Climate change will affect vulnerable people’s health most: Academy

April 30, 2015

The elderly, the sick, the very young and disadvantaged Australians are most likely to suffer health problems as the climate changes, according to a new report released today by the Australian Academy of Science.

Climate Change Challenges to Health: Risks and Opportunities has been endorsed by the Australian Medical Association. It examines the five major pressures on health that Australia will face as global temperatures rise and climates change. They include the health impacts of extreme weather events, changing patterns of disease, disruptions to food and water supplies, loss of livelihoods and increased threats to security.

The report found that these will exert the highest pressure on those people who are already the most vulnerable.

The report makes eight high-level recommendations for Australia to alleviate these impacts and better adapt to a changing climate. They include:

  • measures to identify those most at risk and create programs and early warning systems to prevent adverse health impacts for the sick, the elderly, the poor, and people living in remote communities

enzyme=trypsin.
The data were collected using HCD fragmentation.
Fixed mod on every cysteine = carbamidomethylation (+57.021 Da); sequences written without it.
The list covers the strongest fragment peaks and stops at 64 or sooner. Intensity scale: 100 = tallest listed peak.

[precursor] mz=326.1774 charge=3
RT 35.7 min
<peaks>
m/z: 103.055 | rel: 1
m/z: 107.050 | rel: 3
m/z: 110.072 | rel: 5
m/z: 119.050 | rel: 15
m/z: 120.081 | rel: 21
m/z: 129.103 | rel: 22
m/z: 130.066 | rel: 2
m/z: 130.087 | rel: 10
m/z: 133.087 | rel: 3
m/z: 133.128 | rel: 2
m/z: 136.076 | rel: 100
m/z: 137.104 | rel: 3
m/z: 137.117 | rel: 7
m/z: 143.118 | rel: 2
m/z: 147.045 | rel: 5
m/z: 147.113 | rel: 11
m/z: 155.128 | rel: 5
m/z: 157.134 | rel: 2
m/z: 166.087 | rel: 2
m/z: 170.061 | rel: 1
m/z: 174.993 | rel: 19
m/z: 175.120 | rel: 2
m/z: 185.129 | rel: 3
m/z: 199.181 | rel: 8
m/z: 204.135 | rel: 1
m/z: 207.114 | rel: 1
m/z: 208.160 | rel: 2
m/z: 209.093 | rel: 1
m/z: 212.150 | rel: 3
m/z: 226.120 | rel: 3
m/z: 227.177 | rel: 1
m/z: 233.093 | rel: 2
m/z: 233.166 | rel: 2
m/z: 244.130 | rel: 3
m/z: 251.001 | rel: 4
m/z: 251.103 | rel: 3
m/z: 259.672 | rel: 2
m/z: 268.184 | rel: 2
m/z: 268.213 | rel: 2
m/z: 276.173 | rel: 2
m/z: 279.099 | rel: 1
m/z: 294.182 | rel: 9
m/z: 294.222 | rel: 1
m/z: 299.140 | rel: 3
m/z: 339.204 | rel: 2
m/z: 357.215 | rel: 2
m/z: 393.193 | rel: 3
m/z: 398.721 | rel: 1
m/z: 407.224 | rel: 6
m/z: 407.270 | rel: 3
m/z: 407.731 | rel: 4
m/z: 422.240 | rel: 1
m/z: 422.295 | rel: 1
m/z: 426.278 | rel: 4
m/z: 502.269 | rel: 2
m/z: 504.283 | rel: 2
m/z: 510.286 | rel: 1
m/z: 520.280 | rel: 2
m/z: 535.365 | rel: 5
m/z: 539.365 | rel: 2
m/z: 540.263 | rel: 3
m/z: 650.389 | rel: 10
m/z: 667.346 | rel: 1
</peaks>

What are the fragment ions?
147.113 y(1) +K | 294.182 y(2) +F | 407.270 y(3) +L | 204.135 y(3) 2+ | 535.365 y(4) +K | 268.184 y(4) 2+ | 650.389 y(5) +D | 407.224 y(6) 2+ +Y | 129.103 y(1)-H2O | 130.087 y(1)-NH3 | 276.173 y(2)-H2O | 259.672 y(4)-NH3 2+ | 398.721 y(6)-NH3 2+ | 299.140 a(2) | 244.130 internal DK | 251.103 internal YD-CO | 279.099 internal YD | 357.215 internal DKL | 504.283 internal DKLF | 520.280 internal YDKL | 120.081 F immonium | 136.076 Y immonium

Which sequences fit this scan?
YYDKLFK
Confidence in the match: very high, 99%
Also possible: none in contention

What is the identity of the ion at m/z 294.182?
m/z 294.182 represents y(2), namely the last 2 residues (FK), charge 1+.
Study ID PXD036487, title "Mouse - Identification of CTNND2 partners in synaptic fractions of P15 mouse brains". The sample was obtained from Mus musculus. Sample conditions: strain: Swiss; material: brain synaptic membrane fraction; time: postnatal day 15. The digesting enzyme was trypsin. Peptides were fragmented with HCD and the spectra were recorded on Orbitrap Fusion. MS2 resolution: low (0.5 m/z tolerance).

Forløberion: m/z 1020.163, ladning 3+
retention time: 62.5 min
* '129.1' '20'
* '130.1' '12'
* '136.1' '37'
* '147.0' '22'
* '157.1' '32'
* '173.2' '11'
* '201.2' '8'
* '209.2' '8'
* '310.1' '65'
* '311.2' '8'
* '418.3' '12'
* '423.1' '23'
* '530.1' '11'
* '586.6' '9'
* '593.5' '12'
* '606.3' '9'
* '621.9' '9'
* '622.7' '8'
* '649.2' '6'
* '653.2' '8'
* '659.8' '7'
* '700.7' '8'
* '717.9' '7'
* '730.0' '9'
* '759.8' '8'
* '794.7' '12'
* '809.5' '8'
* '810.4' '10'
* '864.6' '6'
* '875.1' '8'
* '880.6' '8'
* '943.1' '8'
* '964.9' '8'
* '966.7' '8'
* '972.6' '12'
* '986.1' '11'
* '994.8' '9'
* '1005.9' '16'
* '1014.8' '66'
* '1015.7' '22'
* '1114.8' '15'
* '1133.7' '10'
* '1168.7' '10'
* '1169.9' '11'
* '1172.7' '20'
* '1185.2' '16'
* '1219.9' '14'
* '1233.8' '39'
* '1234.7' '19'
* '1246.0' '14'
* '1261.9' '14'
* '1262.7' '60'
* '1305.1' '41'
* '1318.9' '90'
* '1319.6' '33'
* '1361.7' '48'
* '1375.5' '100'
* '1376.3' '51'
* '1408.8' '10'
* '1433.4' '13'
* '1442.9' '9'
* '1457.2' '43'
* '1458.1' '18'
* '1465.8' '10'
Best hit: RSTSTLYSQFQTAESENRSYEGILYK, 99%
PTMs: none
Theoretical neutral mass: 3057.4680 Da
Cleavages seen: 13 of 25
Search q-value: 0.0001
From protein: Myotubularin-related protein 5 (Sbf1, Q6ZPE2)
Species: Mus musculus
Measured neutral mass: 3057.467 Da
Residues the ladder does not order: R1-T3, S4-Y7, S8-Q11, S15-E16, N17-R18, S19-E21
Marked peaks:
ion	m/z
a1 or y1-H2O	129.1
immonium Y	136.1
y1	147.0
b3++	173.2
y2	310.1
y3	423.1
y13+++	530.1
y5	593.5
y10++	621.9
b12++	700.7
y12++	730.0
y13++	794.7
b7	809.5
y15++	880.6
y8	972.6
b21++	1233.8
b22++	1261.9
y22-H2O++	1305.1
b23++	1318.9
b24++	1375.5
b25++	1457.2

• better national coordination of adaptation strategies through a new National Centre for Disease Control and a new National Food and Water Commission
  • encouraging individuals and organisations to take early action to help those affected in their communities.

The report and its 22 detailed recommendations are based on discussions between world experts and 60 early- and mid-career researchers at a Think Tank convened by the Academy with support from the Theo Murphy (Australia) Fund in Brisbane last year.

Read Climate Change Challenges to Health: Risks and Opportunities

Photo Credit: Neil O’Connor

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